The Cincinnati Bengals are my favorite NFL team, which historically has meant that I’ve grown used to poor-to-mediocre football (although the last couple of years have shown some promise). Some of those bad teams were the Bengals at the millennium’s turn, and from 2001-05, their quarterback was Jon Kitna. From most accounts, he was an adequate quarterback, but an exceptional guy. Well, he seems to be proving it these days.
Kitna now works as a coach and math teacher at his old high school in Tacoma, a school that is hardly a garden spot. But he actually seems to be having a positive effect on the kids, and he’s putting his own NFL earnings on the line in the process. More to the point, he seems to be teaching a number of lessons to his kids:
One day this fall Kitna was told of a football player who watched another student draw a derogatory picture of a classmate. The football player had nothing to do with the drawing but he laughed. Kitna had a meeting with the player, the teacher and the student who was the target of the drawing.
“Well you didn’t do anything to help the situation,” Kitna told the player. “You didn’t reject passivity.”
Then he suspended the player for two series in the upcoming game.
Later that week, a group of football players surrounded a group of girl volleyball players from a different school who had come to Lincoln for a match. Two of the players danced suggestively in front of the girls. When Kitna found out about it the next day, he gathered the team together.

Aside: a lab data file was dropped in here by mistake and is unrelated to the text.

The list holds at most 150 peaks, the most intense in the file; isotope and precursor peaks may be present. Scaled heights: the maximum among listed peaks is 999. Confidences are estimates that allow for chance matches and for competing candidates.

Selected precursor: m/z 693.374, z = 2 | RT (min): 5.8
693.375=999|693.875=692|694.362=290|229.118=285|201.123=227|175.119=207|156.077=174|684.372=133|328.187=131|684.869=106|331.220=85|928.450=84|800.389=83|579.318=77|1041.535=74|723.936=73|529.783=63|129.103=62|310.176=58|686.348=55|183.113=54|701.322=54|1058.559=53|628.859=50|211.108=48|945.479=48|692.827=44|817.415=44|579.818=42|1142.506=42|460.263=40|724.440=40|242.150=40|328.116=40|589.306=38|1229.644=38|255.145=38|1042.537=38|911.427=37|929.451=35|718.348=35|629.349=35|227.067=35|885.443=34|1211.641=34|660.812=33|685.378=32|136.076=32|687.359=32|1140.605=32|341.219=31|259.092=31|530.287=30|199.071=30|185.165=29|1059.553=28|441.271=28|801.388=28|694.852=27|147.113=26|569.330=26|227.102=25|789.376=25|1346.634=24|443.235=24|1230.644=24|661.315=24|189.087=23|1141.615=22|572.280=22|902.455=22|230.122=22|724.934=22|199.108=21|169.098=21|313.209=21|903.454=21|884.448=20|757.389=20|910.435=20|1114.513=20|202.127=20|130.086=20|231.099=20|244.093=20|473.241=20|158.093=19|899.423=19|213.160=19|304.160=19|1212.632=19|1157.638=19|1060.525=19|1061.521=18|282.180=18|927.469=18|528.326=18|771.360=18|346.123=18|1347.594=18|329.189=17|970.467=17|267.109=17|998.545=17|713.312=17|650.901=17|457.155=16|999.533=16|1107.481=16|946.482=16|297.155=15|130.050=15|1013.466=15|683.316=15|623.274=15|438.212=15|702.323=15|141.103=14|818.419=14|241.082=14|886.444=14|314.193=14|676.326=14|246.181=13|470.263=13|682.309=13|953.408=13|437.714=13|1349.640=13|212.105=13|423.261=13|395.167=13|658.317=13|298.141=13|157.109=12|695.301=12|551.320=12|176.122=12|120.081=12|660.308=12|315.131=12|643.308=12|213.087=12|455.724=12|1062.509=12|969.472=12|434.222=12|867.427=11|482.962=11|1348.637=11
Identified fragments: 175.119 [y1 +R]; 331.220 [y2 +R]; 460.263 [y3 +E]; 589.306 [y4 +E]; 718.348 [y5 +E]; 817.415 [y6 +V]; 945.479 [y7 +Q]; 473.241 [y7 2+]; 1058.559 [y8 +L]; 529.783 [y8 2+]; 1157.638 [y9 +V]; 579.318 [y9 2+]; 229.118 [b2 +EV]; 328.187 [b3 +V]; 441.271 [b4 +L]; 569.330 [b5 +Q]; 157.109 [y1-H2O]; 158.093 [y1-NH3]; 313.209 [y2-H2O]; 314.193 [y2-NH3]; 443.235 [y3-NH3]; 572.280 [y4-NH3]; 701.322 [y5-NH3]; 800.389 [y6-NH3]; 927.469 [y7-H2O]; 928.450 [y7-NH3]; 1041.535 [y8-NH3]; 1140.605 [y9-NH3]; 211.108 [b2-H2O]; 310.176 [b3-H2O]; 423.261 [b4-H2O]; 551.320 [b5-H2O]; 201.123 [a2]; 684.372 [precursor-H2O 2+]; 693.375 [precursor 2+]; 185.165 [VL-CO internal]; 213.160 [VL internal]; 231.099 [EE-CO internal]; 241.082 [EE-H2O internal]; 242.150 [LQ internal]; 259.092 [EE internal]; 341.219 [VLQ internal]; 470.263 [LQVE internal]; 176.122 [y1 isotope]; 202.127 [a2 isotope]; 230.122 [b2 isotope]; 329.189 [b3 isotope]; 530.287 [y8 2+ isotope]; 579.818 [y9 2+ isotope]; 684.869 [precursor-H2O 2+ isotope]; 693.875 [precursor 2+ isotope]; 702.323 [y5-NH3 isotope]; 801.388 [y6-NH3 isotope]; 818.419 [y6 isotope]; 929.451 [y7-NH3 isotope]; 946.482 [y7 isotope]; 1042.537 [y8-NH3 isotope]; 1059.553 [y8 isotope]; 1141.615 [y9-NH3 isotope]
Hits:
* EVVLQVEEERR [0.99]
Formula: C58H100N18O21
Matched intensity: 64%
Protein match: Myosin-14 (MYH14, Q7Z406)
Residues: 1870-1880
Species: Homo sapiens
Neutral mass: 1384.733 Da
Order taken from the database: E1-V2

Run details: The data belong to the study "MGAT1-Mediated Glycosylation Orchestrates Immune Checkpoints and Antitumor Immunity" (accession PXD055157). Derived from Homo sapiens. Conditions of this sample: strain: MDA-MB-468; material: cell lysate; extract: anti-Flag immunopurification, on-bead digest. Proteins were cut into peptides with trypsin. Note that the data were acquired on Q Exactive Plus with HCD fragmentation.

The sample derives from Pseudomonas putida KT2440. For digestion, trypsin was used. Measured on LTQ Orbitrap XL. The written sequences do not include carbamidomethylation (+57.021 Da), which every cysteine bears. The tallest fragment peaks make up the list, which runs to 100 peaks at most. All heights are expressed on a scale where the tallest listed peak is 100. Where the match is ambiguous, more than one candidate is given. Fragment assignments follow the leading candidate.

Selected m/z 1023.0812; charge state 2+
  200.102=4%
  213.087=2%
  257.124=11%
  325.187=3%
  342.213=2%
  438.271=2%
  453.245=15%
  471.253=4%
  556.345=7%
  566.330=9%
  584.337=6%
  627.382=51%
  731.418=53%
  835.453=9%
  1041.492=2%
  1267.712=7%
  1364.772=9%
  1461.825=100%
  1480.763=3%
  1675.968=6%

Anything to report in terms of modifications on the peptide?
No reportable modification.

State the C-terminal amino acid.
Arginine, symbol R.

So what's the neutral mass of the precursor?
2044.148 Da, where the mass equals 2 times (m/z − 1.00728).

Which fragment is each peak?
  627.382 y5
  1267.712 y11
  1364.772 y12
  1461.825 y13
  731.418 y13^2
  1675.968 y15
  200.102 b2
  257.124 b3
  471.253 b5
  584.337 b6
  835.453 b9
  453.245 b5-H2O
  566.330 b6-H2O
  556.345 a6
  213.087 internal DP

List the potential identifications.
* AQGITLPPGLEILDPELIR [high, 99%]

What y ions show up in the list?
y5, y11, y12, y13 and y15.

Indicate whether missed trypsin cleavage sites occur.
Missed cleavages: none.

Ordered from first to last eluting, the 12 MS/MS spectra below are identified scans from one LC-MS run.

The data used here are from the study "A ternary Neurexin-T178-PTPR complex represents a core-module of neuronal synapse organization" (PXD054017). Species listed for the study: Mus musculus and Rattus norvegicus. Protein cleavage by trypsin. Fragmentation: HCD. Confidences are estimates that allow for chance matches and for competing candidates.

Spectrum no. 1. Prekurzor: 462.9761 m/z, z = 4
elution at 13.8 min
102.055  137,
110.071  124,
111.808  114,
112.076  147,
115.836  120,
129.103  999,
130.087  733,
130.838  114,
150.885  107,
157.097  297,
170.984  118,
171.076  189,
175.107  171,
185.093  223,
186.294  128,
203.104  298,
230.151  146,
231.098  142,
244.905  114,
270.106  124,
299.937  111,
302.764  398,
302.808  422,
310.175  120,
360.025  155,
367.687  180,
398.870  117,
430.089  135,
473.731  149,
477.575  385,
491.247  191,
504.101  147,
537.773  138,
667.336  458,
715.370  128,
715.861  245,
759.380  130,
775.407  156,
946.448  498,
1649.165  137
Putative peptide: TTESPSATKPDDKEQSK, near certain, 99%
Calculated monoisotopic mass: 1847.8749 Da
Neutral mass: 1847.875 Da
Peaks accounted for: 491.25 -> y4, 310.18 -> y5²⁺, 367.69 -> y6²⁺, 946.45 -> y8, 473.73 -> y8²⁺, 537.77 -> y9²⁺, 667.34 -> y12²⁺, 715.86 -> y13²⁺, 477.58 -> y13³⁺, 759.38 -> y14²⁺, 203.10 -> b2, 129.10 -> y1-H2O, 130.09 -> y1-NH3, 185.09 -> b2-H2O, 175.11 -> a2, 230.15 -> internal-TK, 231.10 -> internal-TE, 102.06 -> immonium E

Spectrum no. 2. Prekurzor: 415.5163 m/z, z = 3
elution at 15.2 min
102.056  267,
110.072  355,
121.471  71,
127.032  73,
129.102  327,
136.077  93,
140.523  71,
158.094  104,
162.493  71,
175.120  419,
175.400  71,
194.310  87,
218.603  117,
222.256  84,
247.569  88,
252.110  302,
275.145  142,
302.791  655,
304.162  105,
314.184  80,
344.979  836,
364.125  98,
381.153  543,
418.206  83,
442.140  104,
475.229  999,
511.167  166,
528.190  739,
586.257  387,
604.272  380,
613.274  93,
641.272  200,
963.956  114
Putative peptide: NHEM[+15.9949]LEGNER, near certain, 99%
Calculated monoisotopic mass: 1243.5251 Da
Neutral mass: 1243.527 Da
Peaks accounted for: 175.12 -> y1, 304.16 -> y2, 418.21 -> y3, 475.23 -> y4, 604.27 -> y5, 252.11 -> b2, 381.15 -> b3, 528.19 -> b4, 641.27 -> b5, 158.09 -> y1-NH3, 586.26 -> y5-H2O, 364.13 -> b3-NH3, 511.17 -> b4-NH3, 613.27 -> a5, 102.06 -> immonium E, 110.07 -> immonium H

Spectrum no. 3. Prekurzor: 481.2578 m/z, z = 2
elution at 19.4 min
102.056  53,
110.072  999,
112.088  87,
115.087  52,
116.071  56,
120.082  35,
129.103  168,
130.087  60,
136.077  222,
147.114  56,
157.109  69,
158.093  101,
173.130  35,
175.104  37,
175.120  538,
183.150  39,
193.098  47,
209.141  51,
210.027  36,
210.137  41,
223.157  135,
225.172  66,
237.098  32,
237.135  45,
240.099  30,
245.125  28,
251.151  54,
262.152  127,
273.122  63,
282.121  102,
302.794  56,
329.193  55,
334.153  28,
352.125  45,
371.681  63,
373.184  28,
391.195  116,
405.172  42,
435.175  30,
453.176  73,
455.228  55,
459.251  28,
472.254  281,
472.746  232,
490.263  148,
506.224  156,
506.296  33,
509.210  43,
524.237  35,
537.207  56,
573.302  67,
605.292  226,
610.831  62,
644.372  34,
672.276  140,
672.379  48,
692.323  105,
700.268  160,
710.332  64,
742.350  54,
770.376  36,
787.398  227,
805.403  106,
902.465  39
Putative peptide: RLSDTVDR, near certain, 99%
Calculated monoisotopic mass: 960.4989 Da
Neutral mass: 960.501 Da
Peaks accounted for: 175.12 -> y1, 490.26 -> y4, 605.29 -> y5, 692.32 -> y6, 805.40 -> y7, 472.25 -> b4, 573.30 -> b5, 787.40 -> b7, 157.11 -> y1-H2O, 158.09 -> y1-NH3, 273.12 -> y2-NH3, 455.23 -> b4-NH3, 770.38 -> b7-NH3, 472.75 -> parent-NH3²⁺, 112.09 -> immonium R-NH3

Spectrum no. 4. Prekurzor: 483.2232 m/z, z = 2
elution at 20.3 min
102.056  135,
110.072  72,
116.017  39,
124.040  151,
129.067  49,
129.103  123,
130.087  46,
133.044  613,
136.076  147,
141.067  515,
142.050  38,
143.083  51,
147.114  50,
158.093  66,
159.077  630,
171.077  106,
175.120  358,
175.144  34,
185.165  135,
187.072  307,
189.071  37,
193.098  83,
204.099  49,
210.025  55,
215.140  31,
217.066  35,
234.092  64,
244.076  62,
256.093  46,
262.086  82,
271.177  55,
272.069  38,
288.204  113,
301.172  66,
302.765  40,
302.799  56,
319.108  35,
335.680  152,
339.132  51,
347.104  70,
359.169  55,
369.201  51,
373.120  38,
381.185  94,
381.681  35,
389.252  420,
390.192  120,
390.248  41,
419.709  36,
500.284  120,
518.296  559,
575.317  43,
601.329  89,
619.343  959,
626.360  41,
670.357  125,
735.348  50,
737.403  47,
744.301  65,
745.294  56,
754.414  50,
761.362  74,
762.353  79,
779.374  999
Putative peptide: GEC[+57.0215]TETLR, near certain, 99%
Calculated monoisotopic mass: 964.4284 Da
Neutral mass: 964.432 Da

“Who was there?” he asked.
Two players raised their hands.
“Who else was there?” he demanded.
Eventually five more players stood before him with hands raised. “You who did it, you are out a half,” Kitna said. “And you who didn’t do anything about it, you are out for two series.”
Months later, now, Kitna shakes his head. Lincoln lost its starting quarterback, a starting defensive lineman, starting center, a starting receiver and a starting linebacker for parts of that next game. The other team returned a punt for a touchdown, perhaps in part because special teams practice was canceled for the meeting about the volleyball incident. The replacement quarterback had a pass intercepted for a touchdown and Lincoln lost. It was a critical defeat in a 5-5 season.
“They got to feel the impact of losing a football game because of the decisions we make,” he says. “But the greater things was [that] the freshmen got to see it. ‘Coach doesn’t play, he really means this.’ ”
There’s a lot more to the story than this, and it’s worth a couple of minutes of your time.